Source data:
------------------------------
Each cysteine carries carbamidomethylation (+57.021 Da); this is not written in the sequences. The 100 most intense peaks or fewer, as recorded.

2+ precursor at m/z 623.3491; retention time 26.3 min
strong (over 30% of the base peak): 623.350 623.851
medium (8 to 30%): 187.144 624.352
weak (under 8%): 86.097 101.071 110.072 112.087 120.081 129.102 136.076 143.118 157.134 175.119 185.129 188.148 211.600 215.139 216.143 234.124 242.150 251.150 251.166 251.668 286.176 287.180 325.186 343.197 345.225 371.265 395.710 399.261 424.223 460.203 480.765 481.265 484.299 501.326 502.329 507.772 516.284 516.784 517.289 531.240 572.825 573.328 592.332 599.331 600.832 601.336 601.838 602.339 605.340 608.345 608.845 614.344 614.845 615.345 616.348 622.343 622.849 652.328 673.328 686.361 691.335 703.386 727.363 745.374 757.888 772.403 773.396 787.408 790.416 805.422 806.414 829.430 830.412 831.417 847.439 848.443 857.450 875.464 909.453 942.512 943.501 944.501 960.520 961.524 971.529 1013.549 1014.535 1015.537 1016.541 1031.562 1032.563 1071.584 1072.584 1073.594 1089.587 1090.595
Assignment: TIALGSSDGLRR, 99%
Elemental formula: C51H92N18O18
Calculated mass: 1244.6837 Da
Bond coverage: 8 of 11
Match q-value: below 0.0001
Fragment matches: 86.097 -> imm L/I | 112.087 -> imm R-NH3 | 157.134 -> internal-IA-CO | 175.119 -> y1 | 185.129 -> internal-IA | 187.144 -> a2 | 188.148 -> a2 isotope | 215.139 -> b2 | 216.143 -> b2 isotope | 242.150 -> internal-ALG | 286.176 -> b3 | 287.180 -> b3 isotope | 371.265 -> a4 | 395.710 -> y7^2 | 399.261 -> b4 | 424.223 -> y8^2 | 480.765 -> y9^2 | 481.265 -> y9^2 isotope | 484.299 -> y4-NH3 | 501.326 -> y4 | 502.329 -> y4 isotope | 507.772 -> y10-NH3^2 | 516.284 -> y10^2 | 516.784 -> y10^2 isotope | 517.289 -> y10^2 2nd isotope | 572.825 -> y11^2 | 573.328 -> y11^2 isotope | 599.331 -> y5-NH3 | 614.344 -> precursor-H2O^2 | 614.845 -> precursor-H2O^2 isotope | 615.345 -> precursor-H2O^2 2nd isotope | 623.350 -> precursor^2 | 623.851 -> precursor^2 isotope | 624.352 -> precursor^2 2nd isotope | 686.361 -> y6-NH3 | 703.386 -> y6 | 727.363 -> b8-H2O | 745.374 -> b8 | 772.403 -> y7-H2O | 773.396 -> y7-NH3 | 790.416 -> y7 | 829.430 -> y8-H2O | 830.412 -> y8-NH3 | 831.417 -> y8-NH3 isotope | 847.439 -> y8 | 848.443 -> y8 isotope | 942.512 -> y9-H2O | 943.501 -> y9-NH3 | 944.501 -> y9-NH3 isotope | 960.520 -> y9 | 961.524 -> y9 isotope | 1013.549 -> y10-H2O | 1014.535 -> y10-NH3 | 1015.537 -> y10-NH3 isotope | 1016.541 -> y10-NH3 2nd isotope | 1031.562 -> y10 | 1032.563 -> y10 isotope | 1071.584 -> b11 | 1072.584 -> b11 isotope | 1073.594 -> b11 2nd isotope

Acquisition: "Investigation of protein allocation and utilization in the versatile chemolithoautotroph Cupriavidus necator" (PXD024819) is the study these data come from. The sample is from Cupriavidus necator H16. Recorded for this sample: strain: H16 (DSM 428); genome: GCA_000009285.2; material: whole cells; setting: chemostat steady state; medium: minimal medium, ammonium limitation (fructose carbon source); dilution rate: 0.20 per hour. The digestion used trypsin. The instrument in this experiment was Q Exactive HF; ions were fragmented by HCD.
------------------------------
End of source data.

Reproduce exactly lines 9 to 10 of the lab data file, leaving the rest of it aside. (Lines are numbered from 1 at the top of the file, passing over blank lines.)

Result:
Bond coverage: 8 of 11
Match q-value: below 0.0001